Holiday Bonuses: The Downside
It’s almost holiday bonus season! That glorious time when we push ourselves to be the best employees we can be, to earn that coveted “thank you” check. Right? Maybe not.
A few years ago, I overheard a part-time technician commenting on her holiday bonus check. I’ll spare you the details, but the gist of it was: What am I supposed to do with this dinky sum? I have heard that sentiment many times since then. While most practices give holiday bonuses to show appreciation for their staff, the bonuses themselves are not always appreciated.
So I’ve been wondering: Why give holiday bonuses when the money comes straight from the practice’s profits, and employees seemingly don’t accept them in the spirit they are given?
The fact is that many employees view holiday bonuses as a component of their income. In many practices, it has become an expectation and a habit, albeit one rooted in acknowledgment of a simple truth: employees want cash gifts at the holidays more than anything else. In 2011, Harris Interactive surveyed more than 2,500 employees in various industries about what they wanted from employers during the holiday season and 72% listed a cash bonus as their top choice. Salary raises were the second most popular choice (62%), followed by paid time off (32%), and grocery gift cards (23%). Holiday parties, which many veterinary clinics give instead of a bonus, were unpopular (4%), even if they included an open bar.1
Holiday bonuses may be at the top of staff wish lists, but practice owners may not be thrilled about what they get in exchange—these holiday bonuses appear to do little or nothing to motivate employees to perform better. Behavioral analysts call bonuses “fixed-time schedule” reinforcement, meaning that employees get positive reinforcement just for the passage of time, not for their performance or goal accomplishment.2 When we think about the accomplishments veterinarians and staff should be rewarded for, isn’t the mere passage of a year setting the bar a bit low?
Behavior experts also point out that holiday bonuses are too infrequent to drive sustained change and because they are not tied to any specific behavior, they do not act effectively as positive reinforcement.2 Also, numerous studies have shown no positive correlation between bonus size and recipient productivity,3 so large bonuses don’t spur performance improvements any more than small ones.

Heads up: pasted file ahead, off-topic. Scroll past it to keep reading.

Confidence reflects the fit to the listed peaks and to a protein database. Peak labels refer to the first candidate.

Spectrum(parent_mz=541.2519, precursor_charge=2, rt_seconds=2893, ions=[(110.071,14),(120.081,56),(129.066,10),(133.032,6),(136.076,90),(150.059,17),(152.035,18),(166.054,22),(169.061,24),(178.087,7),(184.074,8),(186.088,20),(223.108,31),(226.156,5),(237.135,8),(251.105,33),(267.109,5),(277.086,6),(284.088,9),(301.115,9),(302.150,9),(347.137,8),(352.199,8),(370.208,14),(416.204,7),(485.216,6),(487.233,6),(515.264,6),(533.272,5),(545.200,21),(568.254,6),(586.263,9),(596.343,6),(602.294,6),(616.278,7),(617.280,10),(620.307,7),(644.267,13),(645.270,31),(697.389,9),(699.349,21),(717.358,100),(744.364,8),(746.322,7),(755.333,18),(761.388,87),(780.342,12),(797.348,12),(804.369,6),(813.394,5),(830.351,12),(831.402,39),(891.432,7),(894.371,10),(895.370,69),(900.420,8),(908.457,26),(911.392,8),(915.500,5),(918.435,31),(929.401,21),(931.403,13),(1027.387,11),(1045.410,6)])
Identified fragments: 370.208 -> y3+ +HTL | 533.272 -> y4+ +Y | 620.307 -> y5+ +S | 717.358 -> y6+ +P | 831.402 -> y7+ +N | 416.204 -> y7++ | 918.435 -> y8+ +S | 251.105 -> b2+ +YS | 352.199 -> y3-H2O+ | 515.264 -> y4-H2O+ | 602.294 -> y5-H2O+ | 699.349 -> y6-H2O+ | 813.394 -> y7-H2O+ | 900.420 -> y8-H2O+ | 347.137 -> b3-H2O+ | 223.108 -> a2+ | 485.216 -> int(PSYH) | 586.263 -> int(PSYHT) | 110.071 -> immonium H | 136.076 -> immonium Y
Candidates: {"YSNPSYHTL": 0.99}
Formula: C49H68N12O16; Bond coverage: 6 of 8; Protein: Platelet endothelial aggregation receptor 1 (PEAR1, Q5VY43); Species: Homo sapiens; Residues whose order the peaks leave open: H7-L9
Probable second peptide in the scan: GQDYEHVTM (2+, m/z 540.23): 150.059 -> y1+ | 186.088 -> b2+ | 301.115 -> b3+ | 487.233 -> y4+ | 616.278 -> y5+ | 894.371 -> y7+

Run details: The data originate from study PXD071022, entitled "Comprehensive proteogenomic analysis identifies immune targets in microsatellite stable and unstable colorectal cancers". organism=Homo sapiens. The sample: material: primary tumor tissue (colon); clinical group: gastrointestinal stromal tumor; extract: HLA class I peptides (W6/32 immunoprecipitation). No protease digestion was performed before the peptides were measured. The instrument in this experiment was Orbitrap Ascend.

Accordingly, holiday bonus programs are becoming much less common. A 2005 survey found that many companies were discontinuing their holiday bonus programs, citing cost and entitlement issues (ie, employees considering the bonus as part of their compensation) as the most common causes.4 The survey also found that many of the companies were replacing holiday bonuses with performance-based bonus programs.
Workplace behaviorist Dr. Aubrey Daniels offers these tips to create a successful positive-reinforcement bonus program.2
1) Make it personal. Not everyone is motivated by the same things. Some staff members will gladly trade financial bonuses for time off, favorable work schedules, or educational opportunities. Find out what motivates individual staff members and use the knowledge to drive that person’s performance.
2) Make it contingent. To be effective, bonus systems must clearly relate rewards to behaviors. Bonuses must be earned, so clearly define the behaviors that deserve rewards.
3) Make it immediate. We all work with animals, so we know this: People naturally correlate rewards with their actions at the time of the reward. Positive reinforcement, whether it’s praise, gift cards, or a pay raise, should relate to the desired behavior.
4) Make it frequent. Long-lasting changes in behavior require lots of reinforcement. Small rewards given frequently will have a more lasting effect.
Meanwhile, if you’re one of those employees who still receives a holiday cash bonus, the best thing you can do is acknowledge its meaning and show your appreciation, whatever its size. “Thank you” goes a long way toward spreading holiday cheer.
1. Employees want a bonus, not a holiday party. Smith J. http://www.forbes.com/sites/jacquelynsmith/2011/12/09/employees-want-a-bonus-not-a-holiday-party/. Posted December 9, 2011, accessed September 2012.
2. Oops! 13 Management Practices That Waste Time and Money (and What To Do Instead). Daniels A―Atlanta: Performance Management Publications, 2009.
3. Individual monetary incentives: A review of different types of arrangements between performance and pay. Bucklin B, Dickinson A. J Organ Behav 21:3, 2001.
4. Holiday bonuses: A fading tradition. Marquez J. Workforce Management 84:14:12, 2005. http://www.workforce.com/article/20051222/NEWS01/312229991. Accessed October 2012.